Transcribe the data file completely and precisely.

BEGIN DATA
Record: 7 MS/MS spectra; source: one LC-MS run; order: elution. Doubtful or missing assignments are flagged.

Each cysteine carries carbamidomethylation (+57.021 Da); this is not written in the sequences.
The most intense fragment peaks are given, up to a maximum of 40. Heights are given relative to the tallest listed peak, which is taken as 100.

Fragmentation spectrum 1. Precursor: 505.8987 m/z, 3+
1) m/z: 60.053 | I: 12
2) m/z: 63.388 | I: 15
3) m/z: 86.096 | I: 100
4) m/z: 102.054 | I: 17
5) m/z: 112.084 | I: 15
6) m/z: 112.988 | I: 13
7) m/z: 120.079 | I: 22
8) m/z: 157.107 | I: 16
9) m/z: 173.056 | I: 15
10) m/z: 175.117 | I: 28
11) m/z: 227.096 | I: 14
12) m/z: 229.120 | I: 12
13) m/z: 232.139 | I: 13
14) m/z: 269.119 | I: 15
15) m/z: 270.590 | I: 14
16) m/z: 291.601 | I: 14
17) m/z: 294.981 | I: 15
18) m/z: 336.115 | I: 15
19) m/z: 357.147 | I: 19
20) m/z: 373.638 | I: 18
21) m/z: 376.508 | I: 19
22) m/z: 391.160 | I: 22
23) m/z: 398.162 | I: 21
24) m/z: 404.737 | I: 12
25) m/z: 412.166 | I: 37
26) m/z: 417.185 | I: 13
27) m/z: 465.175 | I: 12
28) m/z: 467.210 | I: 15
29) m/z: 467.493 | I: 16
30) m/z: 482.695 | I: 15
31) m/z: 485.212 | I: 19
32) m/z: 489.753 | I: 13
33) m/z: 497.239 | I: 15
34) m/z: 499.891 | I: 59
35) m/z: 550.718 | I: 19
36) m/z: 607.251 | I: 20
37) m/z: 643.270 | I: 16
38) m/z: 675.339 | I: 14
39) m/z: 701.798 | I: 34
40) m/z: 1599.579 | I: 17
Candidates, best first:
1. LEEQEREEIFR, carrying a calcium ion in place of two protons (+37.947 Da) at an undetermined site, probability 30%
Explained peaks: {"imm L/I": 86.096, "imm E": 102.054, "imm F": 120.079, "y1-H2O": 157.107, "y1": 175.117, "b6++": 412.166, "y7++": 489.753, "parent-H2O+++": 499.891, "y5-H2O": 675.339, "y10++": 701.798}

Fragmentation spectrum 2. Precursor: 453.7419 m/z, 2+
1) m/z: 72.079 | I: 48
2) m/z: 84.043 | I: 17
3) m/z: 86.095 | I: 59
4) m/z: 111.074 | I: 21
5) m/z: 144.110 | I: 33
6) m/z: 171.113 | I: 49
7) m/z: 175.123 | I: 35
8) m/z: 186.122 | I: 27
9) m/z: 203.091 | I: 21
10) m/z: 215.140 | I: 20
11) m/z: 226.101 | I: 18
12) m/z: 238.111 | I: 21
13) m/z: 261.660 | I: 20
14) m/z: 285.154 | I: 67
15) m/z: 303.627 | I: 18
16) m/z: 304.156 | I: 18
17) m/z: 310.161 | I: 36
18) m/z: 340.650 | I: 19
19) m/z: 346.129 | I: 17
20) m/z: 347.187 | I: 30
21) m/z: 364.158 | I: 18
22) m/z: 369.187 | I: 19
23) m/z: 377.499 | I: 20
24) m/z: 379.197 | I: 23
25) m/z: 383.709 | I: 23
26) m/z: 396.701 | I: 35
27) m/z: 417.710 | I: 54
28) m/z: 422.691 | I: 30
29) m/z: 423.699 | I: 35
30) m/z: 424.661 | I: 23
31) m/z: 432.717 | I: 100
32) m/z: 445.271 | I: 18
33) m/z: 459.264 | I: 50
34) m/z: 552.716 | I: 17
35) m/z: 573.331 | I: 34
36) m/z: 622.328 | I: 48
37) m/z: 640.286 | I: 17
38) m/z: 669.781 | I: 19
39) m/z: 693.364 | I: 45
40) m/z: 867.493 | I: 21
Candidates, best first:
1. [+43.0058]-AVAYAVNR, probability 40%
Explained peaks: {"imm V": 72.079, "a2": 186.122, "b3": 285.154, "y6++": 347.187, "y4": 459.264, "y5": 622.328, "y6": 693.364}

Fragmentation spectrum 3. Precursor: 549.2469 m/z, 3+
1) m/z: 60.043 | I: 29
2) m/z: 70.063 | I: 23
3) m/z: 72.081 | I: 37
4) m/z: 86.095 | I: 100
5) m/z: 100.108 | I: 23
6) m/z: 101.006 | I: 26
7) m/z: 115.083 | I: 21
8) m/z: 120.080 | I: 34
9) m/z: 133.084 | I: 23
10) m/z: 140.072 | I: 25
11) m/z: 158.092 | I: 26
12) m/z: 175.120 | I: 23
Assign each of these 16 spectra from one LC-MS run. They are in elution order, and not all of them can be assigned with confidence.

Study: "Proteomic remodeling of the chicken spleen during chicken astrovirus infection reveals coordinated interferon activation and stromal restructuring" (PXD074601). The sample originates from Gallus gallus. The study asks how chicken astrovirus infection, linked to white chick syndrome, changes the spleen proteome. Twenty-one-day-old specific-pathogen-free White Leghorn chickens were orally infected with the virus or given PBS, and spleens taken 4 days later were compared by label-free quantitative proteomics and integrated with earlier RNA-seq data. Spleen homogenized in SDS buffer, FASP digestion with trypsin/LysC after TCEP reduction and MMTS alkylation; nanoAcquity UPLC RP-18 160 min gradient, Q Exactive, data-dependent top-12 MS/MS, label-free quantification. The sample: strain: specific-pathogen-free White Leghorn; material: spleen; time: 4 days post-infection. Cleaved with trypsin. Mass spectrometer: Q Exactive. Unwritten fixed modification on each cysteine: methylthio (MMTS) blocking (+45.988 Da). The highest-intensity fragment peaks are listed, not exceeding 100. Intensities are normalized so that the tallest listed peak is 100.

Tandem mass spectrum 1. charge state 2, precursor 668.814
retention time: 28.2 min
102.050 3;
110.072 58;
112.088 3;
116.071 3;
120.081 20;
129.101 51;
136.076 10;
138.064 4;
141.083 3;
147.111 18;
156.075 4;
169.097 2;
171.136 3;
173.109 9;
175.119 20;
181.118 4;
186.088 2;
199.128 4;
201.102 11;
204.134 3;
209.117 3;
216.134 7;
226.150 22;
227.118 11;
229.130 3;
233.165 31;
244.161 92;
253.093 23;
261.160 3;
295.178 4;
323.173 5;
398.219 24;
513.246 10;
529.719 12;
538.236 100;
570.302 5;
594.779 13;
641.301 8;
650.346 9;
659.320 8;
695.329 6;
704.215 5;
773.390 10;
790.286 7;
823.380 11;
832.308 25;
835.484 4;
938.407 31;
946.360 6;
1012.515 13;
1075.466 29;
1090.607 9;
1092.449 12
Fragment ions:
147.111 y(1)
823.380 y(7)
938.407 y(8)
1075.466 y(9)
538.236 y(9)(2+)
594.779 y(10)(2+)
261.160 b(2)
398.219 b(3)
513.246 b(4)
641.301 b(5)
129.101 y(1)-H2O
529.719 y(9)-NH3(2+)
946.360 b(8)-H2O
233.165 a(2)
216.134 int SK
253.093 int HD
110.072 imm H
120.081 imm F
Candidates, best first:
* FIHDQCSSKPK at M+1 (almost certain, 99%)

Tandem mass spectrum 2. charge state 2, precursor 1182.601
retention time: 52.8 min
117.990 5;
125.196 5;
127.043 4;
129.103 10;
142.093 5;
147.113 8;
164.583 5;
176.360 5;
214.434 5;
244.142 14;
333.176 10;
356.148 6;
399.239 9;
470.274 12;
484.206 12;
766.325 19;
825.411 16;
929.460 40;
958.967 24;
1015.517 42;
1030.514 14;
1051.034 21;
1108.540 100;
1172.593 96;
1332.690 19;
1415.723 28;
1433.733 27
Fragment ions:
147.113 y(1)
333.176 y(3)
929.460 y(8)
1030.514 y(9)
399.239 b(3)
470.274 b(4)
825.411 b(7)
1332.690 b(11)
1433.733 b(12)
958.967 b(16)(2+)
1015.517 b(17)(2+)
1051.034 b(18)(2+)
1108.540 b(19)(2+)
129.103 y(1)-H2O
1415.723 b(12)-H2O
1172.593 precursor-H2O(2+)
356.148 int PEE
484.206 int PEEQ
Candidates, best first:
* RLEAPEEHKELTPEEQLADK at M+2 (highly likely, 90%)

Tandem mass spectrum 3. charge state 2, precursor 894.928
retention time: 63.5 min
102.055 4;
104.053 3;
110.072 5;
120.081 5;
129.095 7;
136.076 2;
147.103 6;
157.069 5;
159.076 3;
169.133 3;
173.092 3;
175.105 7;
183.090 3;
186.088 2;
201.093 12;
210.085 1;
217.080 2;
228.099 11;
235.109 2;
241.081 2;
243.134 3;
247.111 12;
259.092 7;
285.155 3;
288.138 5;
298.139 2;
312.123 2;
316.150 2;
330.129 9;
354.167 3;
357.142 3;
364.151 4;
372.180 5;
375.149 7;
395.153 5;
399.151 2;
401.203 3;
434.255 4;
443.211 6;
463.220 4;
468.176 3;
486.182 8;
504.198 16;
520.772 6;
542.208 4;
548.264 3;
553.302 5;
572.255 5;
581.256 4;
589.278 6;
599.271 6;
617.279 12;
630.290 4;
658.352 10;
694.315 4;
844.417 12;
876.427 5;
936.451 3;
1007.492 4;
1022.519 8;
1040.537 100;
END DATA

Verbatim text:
Record: 7 MS/MS spectra; source: one LC-MS run; order: elution. Doubtful or missing assignments are flagged.

Each cysteine carries carbamidomethylation (+57.021 Da); this is not written in the sequences.
The most intense fragment peaks are given, up to a maximum of 40. Heights are given relative to the tallest listed peak, which is taken as 100.

Fragmentation spectrum 1. Precursor: 505.8987 m/z, 3+
1) m/z: 60.053 | I: 12
2) m/z: 63.388 | I: 15
3) m/z: 86.096 | I: 100
4) m/z: 102.054 | I: 17
5) m/z: 112.084 | I: 15
6) m/z: 112.988 | I: 13
7) m/z: 120.079 | I: 22
8) m/z: 157.107 | I: 16
9) m/z: 173.056 | I: 15
10) m/z: 175.117 | I: 28
11) m/z: 227.096 | I: 14
12) m/z: 229.120 | I: 12
13) m/z: 232.139 | I: 13
14) m/z: 269.119 | I: 15
15) m/z: 270.590 | I: 14
16) m/z: 291.601 | I: 14
17) m/z: 294.981 | I: 15
18) m/z: 336.115 | I: 15
19) m/z: 357.147 | I: 19
20) m/z: 373.638 | I: 18
21) m/z: 376.508 | I: 19
22) m/z: 391.160 | I: 22
23) m/z: 398.162 | I: 21
24) m/z: 404.737 | I: 12
25) m/z: 412.166 | I: 37
26) m/z: 417.185 | I: 13
27) m/z: 465.175 | I: 12
28) m/z: 467.210 | I: 15
29) m/z: 467.493 | I: 16
30) m/z: 482.695 | I: 15
31) m/z: 485.212 | I: 19
32) m/z: 489.753 | I: 13
33) m/z: 497.239 | I: 15
34) m/z: 499.891 | I: 59
35) m/z: 550.718 | I: 19
36) m/z: 607.251 | I: 20
37) m/z: 643.270 | I: 16
38) m/z: 675.339 | I: 14
39) m/z: 701.798 | I: 34
40) m/z: 1599.579 | I: 17
Candidates, best first:
1. LEEQEREEIFR, carrying a calcium ion in place of two protons (+37.947 Da) at an undetermined site, probability 30%
Explained peaks: {"imm L/I": 86.096, "imm E": 102.054, "imm F": 120.079, "y1-H2O": 157.107, "y1": 175.117, "b6++": 412.166, "y7++": 489.753, "parent-H2O+++": 499.891, "y5-H2O": 675.339, "y10++": 701.798}

Fragmentation spectrum 2. Precursor: 453.7419 m/z, 2+
1) m/z: 72.079 | I: 48
2) m/z: 84.043 | I: 17
3) m/z: 86.095 | I: 59
4) m/z: 111.074 | I: 21
5) m/z: 144.110 | I: 33
6) m/z: 171.113 | I: 49
7) m/z: 175.123 | I: 35
8) m/z: 186.122 | I: 27
9) m/z: 203.091 | I: 21
10) m/z: 215.140 | I: 20
11) m/z: 226.101 | I: 18
12) m/z: 238.111 | I: 21
13) m/z: 261.660 | I: 20
14) m/z: 285.154 | I: 67
15) m/z: 303.627 | I: 18
16) m/z: 304.156 | I: 18
17) m/z: 310.161 | I: 36
18) m/z: 340.650 | I: 19
19) m/z: 346.129 | I: 17
20) m/z: 347.187 | I: 30
21) m/z: 364.158 | I: 18
22) m/z: 369.187 | I: 19
23) m/z: 377.499 | I: 20
24) m/z: 379.197 | I: 23
25) m/z: 383.709 | I: 23
26) m/z: 396.701 | I: 35
27) m/z: 417.710 | I: 54
28) m/z: 422.691 | I: 30
29) m/z: 423.699 | I: 35
30) m/z: 424.661 | I: 23
31) m/z: 432.717 | I: 100
32) m/z: 445.271 | I: 18
33) m/z: 459.264 | I: 50
34) m/z: 552.716 | I: 17
35) m/z: 573.331 | I: 34
36) m/z: 622.328 | I: 48
37) m/z: 640.286 | I: 17
38) m/z: 669.781 | I: 19
39) m/z: 693.364 | I: 45
40) m/z: 867.493 | I: 21
Candidates, best first:
1. [+43.0058]-AVAYAVNR, probability 40%
Explained peaks: {"imm V": 72.079, "a2": 186.122, "b3": 285.154, "y6++": 347.187, "y4": 459.264, "y5": 622.328, "y6": 693.364}

Fragmentation spectrum 3. Precursor: 549.2469 m/z, 3+
1) m/z: 60.043 | I: 29
2) m/z: 70.063 | I: 23
3) m/z: 72.081 | I: 37
4) m/z: 86.095 | I: 100
5) m/z: 100.108 | I: 23
6) m/z: 101.006 | I: 26
7) m/z: 115.083 | I: 21
8) m/z: 120.080 | I: 34
9) m/z: 133.084 | I: 23
10) m/z: 140.072 | I: 25
11) m/z: 158.092 | I: 26
12) m/z: 175.120 | I: 23
Assign each of these 16 spectra from one LC-MS run. They are in elution order, and not all of them can be assigned with confidence.

Study: "Proteomic remodeling of the chicken spleen during chicken astrovirus infection reveals coordinated interferon activation and stromal restructuring" (PXD074601). The sample originates from Gallus gallus. The study asks how chicken astrovirus infection, linked to white chick syndrome, changes the spleen proteome. Twenty-one-day-old specific-pathogen-free White Leghorn chickens were orally infected with the virus or given PBS, and spleens taken 4 days later were compared by label-free quantitative proteomics and integrated with earlier RNA-seq data. Spleen homogenized in SDS buffer, FASP digestion with trypsin/LysC after TCEP reduction and MMTS alkylation; nanoAcquity UPLC RP-18 160 min gradient, Q Exactive, data-dependent top-12 MS/MS, label-free quantification. The sample: strain: specific-pathogen-free White Leghorn; material: spleen; time: 4 days post-infection. Cleaved with trypsin. Mass spectrometer: Q Exactive. Unwritten fixed modification on each cysteine: methylthio (MMTS) blocking (+45.988 Da). The highest-intensity fragment peaks are listed, not exceeding 100. Intensities are normalized so that the tallest listed peak is 100.

Tandem mass spectrum 1. charge state 2, precursor 668.814
retention time: 28.2 min
102.050 3;
110.072 58;
112.088 3;
116.071 3;
120.081 20;
129.101 51;
136.076 10;
138.064 4;
141.083 3;
147.111 18;
156.075 4;
169.097 2;
171.136 3;
173.109 9;
175.119 20;
181.118 4;
186.088 2;
199.128 4;
201.102 11;
204.134 3;
209.117 3;
216.134 7;
226.150 22;
227.118 11;
229.130 3;
233.165 31;
244.161 92;
253.093 23;
261.160 3;
295.178 4;
323.173 5;
398.219 24;
513.246 10;
529.719 12;
538.236 100;
570.302 5;
594.779 13;
641.301 8;
650.346 9;
659.320 8;
695.329 6;
704.215 5;
773.390 10;
790.286 7;
823.380 11;
832.308 25;
835.484 4;
938.407 31;
946.360 6;
1012.515 13;
1075.466 29;
1090.607 9;
1092.449 12
Fragment ions:
147.111 y(1)
823.380 y(7)
938.407 y(8)
1075.466 y(9)
538.236 y(9)(2+)
594.779 y(10)(2+)
261.160 b(2)
398.219 b(3)
513.246 b(4)
641.301 b(5)
129.101 y(1)-H2O
529.719 y(9)-NH3(2+)
946.360 b(8)-H2O
233.165 a(2)
216.134 int SK
253.093 int HD
110.072 imm H
120.081 imm F
Candidates, best first:
* FIHDQCSSKPK at M+1 (almost certain, 99%)

Tandem mass spectrum 2. charge state 2, precursor 1182.601
retention time: 52.8 min
117.990 5;
125.196 5;
127.043 4;
129.103 10;
142.093 5;
147.113 8;
164.583 5;
176.360 5;
214.434 5;
244.142 14;
333.176 10;
356.148 6;
399.239 9;
470.274 12;
484.206 12;
766.325 19;
825.411 16;
929.460 40;
958.967 24;
1015.517 42;
1030.514 14;
1051.034 21;
1108.540 100;
1172.593 96;
1332.690 19;
1415.723 28;
1433.733 27
Fragment ions:
147.113 y(1)
333.176 y(3)
929.460 y(8)
1030.514 y(9)
399.239 b(3)
470.274 b(4)
825.411 b(7)
1332.690 b(11)
1433.733 b(12)
958.967 b(16)(2+)
1015.517 b(17)(2+)
1051.034 b(18)(2+)
1108.540 b(19)(2+)
129.103 y(1)-H2O
1415.723 b(12)-H2O
1172.593 precursor-H2O(2+)
356.148 int PEE
484.206 int PEEQ
Candidates, best first:
* RLEAPEEHKELTPEEQLADK at M+2 (highly likely, 90%)

Tandem mass spectrum 3. charge state 2, precursor 894.928
retention time: 63.5 min
102.055 4;
104.053 3;
110.072 5;
120.081 5;
129.095 7;
136.076 2;
147.103 6;
157.069 5;
159.076 3;
169.133 3;
173.092 3;
175.105 7;
183.090 3;
186.088 2;
201.093 12;
210.085 1;
217.080 2;
228.099 11;
235.109 2;
241.081 2;
243.134 3;
247.111 12;
259.092 7;
285.155 3;
288.138 5;
298.139 2;
312.123 2;
316.150 2;
330.129 9;
354.167 3;
357.142 3;
364.151 4;
372.180 5;
375.149 7;
395.153 5;
399.151 2;
401.203 3;
434.255 4;
443.211 6;
463.220 4;
468.176 3;
486.182 8;
504.198 16;
520.772 6;
542.208 4;
548.264 3;
553.302 5;
572.255 5;
581.256 4;
589.278 6;
599.271 6;
617.279 12;
630.290 4;
658.352 10;
694.315 4;
844.417 12;
876.427 5;
936.451 3;
1007.492 4;
1022.519 8;
1040.537 100;